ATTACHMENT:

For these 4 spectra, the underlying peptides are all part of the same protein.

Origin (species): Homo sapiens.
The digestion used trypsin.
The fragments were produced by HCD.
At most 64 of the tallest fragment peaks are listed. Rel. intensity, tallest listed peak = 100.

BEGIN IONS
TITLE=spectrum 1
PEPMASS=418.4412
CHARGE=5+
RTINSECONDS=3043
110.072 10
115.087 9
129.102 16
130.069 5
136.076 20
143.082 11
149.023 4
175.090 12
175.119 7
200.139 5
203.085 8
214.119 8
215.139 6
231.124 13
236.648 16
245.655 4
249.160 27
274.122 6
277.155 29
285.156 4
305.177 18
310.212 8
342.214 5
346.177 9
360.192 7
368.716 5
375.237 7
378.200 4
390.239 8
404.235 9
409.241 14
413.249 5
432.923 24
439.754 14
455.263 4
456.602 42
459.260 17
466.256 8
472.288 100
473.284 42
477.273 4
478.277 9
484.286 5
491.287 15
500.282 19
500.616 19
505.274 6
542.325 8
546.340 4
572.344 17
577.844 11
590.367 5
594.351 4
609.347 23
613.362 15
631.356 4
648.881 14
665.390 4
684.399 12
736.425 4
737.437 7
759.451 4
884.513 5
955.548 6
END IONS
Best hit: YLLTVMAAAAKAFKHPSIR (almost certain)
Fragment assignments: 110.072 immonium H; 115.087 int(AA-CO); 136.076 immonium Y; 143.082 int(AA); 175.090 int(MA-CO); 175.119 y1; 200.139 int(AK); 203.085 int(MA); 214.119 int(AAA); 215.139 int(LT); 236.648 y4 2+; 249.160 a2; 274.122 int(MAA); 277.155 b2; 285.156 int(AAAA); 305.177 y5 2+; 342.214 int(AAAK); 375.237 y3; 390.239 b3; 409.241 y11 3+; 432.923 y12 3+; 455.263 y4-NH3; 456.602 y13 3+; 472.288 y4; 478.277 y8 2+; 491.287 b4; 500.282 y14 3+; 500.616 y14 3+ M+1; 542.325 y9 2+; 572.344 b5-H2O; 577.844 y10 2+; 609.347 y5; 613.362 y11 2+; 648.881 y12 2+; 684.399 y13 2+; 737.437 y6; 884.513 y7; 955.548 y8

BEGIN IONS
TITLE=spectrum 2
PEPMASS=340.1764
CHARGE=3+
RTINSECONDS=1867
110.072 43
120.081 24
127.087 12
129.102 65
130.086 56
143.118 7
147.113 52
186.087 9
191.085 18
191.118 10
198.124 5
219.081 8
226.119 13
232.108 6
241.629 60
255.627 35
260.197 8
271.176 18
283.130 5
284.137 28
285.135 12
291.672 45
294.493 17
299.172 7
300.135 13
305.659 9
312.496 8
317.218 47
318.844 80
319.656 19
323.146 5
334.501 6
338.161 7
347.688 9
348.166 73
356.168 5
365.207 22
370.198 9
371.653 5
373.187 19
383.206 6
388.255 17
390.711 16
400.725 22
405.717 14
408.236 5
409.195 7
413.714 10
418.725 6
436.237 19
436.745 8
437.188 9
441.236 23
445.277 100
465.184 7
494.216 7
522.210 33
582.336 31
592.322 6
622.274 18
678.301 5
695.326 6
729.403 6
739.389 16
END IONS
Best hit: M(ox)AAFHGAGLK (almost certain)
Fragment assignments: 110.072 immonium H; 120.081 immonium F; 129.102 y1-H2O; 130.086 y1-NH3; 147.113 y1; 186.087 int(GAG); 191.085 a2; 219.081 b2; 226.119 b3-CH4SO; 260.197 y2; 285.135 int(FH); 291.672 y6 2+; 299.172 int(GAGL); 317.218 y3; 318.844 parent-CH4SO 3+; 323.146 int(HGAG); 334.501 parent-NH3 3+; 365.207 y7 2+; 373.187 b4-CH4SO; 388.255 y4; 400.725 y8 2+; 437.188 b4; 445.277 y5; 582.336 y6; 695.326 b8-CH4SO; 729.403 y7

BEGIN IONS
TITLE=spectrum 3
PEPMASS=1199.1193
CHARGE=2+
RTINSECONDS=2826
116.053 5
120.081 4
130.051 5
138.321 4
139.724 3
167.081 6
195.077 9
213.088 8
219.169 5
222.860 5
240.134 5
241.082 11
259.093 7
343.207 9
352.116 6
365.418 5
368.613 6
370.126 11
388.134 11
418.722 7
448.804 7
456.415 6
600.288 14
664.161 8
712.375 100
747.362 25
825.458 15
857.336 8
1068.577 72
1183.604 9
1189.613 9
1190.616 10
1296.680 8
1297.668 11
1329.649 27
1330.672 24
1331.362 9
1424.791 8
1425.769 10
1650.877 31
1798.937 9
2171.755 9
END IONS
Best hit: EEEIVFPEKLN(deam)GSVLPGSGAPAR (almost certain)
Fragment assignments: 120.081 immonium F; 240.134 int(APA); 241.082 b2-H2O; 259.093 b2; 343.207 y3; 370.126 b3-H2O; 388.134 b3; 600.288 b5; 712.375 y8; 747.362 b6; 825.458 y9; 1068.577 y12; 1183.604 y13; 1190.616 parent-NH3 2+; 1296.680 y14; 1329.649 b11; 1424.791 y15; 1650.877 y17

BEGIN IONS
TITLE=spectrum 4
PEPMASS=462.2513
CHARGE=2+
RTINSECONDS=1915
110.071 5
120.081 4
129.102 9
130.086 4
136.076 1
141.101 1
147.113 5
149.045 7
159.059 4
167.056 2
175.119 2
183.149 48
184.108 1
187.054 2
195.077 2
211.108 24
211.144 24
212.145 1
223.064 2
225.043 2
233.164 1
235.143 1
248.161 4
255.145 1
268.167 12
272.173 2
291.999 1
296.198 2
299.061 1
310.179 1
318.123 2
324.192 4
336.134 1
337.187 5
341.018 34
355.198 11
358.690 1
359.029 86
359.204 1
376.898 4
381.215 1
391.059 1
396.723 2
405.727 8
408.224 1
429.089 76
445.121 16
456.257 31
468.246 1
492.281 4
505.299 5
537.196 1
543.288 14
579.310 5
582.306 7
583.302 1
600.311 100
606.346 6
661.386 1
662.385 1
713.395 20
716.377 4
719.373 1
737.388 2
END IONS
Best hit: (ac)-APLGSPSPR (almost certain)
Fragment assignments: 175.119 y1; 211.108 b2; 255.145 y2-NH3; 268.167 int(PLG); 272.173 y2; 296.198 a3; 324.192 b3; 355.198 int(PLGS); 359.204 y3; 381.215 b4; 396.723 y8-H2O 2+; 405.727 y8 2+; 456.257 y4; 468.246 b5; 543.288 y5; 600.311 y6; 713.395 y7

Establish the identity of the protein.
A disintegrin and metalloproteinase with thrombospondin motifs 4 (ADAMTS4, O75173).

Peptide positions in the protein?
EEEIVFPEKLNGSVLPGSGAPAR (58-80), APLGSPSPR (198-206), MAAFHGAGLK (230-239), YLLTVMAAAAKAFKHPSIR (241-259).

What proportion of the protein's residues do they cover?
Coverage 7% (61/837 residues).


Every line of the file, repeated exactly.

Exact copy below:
For these 4 spectra, the underlying peptides are all part of the same protein.

Origin (species): Homo sapiens.
The digestion used trypsin.
The fragments were produced by HCD.
At most 64 of the tallest fragment peaks are listed. Rel. intensity, tallest listed peak = 100.

BEGIN IONS
TITLE=spectrum 1
PEPMASS=418.4412
CHARGE=5+
RTINSECONDS=3043
110.072 10
115.087 9
129.102 16
130.069 5
136.076 20
143.082 11
149.023 4
175.090 12
175.119 7
200.139 5
203.085 8
214.119 8
215.139 6
231.124 13
236.648 16
245.655 4
249.160 27
274.122 6
277.155 29
285.156 4
305.177 18
310.212 8
342.214 5
346.177 9
360.192 7
368.716 5
375.237 7
378.200 4
390.239 8
404.235 9
409.241 14
413.249 5
432.923 24
439.754 14
455.263 4
456.602 42
459.260 17
466.256 8
472.288 100
473.284 42
477.273 4
478.277 9
484.286 5
491.287 15
500.282 19
500.616 19
505.274 6
542.325 8
546.340 4
572.344 17
577.844 11
590.367 5
594.351 4
609.347 23
613.362 15
631.356 4
648.881 14
665.390 4
684.399 12
736.425 4
737.437 7
759.451 4
884.513 5
955.548 6
END IONS
Best hit: YLLTVMAAAAKAFKHPSIR (almost certain)
Fragment assignments: 110.072 immonium H; 115.087 int(AA-CO); 136.076 immonium Y; 143.082 int(AA); 175.090 int(MA-CO); 175.119 y1; 200.139 int(AK); 203.085 int(MA); 214.119 int(AAA); 215.139 int(LT); 236.648 y4 2+; 249.160 a2; 274.122 int(MAA); 277.155 b2; 285.156 int(AAAA); 305.177 y5 2+; 342.214 int(AAAK); 375.237 y3; 390.239 b3; 409.241 y11 3+; 432.923 y12 3+; 455.263 y4-NH3; 456.602 y13 3+; 472.288 y4; 478.277 y8 2+; 491.287 b4; 500.282 y14 3+; 500.616 y14 3+ M+1; 542.325 y9 2+; 572.344 b5-H2O; 577.844 y10 2+; 609.347 y5; 613.362 y11 2+; 648.881 y12 2+; 684.399 y13 2+; 737.437 y6; 884.513 y7; 955.548 y8

BEGIN IONS
TITLE=spectrum 2
PEPMASS=340.1764
CHARGE=3+
RTINSECONDS=1867
110.072 43
120.081 24
127.087 12
129.102 65
130.086 56
143.118 7
147.113 52
186.087 9
191.085 18
191.118 10
198.124 5
219.081 8
226.119 13
232.108 6
241.629 60
255.627 35
260.197 8
271.176 18
283.130 5
284.137 28
285.135 12
291.672 45
294.493 17
299.172 7
300.135 13
305.659 9
312.496 8
317.218 47
318.844 80
319.656 19
323.146 5
334.501 6
338.161 7
347.688 9
348.166 73
356.168 5
365.207 22
370.198 9
371.653 5
373.187 19
383.206 6
388.255 17
390.711 16
400.725 22
405.717 14
408.236 5
409.195 7
413.714 10
418.725 6
436.237 19
436.745 8
437.188 9
441.236 23
445.277 100
465.184 7
494.216 7
522.210 33
582.336 31
592.322 6
622.274 18
678.301 5
695.326 6
729.403 6
739.389 16
END IONS
Best hit: M(ox)AAFHGAGLK (almost certain)
Fragment assignments: 110.072 immonium H; 120.081 immonium F; 129.102 y1-H2O; 130.086 y1-NH3; 147.113 y1; 186.087 int(GAG); 191.085 a2; 219.081 b2; 226.119 b3-CH4SO; 260.197 y2; 285.135 int(FH); 291.672 y6 2+; 299.172 int(GAGL); 317.218 y3; 318.844 parent-CH4SO 3+; 323.146 int(HGAG); 334.501 parent-NH3 3+; 365.207 y7 2+; 373.187 b4-CH4SO; 388.255 y4; 400.725 y8 2+; 437.188 b4; 445.277 y5; 582.336 y6; 695.326 b8-CH4SO; 729.403 y7

BEGIN IONS
TITLE=spectrum 3
PEPMASS=1199.1193
CHARGE=2+
RTINSECONDS=2826
116.053 5
120.081 4
130.051 5
138.321 4
139.724 3
167.081 6
195.077 9
213.088 8
219.169 5
222.860 5
240.134 5
241.082 11
259.093 7
343.207 9
352.116 6
365.418 5
368.613 6
370.126 11
388.134 11
418.722 7
448.804 7
456.415 6
600.288 14
664.161 8
712.375 100
747.362 25
825.458 15
857.336 8
1068.577 72
1183.604 9
1189.613 9
1190.616 10
1296.680 8
1297.668 11
1329.649 27
1330.672 24
1331.362 9
1424.791 8
1425.769 10
1650.877 31
1798.937 9
2171.755 9
END IONS
Best hit: EEEIVFPEKLN(deam)GSVLPGSGAPAR (almost certain)
Fragment assignments: 120.081 immonium F; 240.134 int(APA); 241.082 b2-H2O; 259.093 b2; 343.207 y3; 370.126 b3-H2O; 388.134 b3; 600.288 b5; 712.375 y8; 747.362 b6; 825.458 y9; 1068.577 y12; 1183.604 y13; 1190.616 parent-NH3 2+; 1296.680 y14; 1329.649 b11; 1424.791 y15; 1650.877 y17

BEGIN IONS
TITLE=spectrum 4
PEPMASS=462.2513
CHARGE=2+
RTINSECONDS=1915
110.071 5
120.081 4
129.102 9
130.086 4
136.076 1
141.101 1
147.113 5
149.045 7
159.059 4
167.056 2
175.119 2
183.149 48
184.108 1
187.054 2
195.077 2
211.108 24
211.144 24
212.145 1
223.064 2
225.043 2
233.164 1
235.143 1
248.161 4
255.145 1
268.167 12
272.173 2
291.999 1
296.198 2
299.061 1
310.179 1
318.123 2
324.192 4
336.134 1
337.187 5
341.018 34
355.198 11
358.690 1
359.029 86
359.204 1
376.898 4
381.215 1
391.059 1
396.723 2
405.727 8
408.224 1
429.089 76
445.121 16
456.257 31
468.246 1
492.281 4
505.299 5
537.196 1
543.288 14
579.310 5
582.306 7
583.302 1
600.311 100
606.346 6
661.386 1
662.385 1
713.395 20
716.377 4
719.373 1
737.388 2
END IONS
Best hit: (ac)-APLGSPSPR (almost certain)
Fragment assignments: 175.119 y1; 211.108 b2; 255.145 y2-NH3; 268.167 int(PLG); 272.173 y2; 296.198 a3; 324.192 b3; 355.198 int(PLGS); 359.204 y3; 381.215 b4; 396.723 y8-H2O 2+; 405.727 y8 2+; 456.257 y4; 468.246 b5; 543.288 y5; 600.311 y6; 713.395 y7

Establish the identity of the protein.
A disintegrin and metalloproteinase with thrombospondin motifs 4 (ADAMTS4, O75173).

Peptide positions in the protein?
EEEIVFPEKLNGSVLPGSGAPAR (58-80), APLGSPSPR (198-206), MAAFHGAGLK (230-239), YLLTVMAAAAKAFKHPSIR (241-259).

What proportion of the protein's residues do they cover?
Coverage 7% (61/837 residues).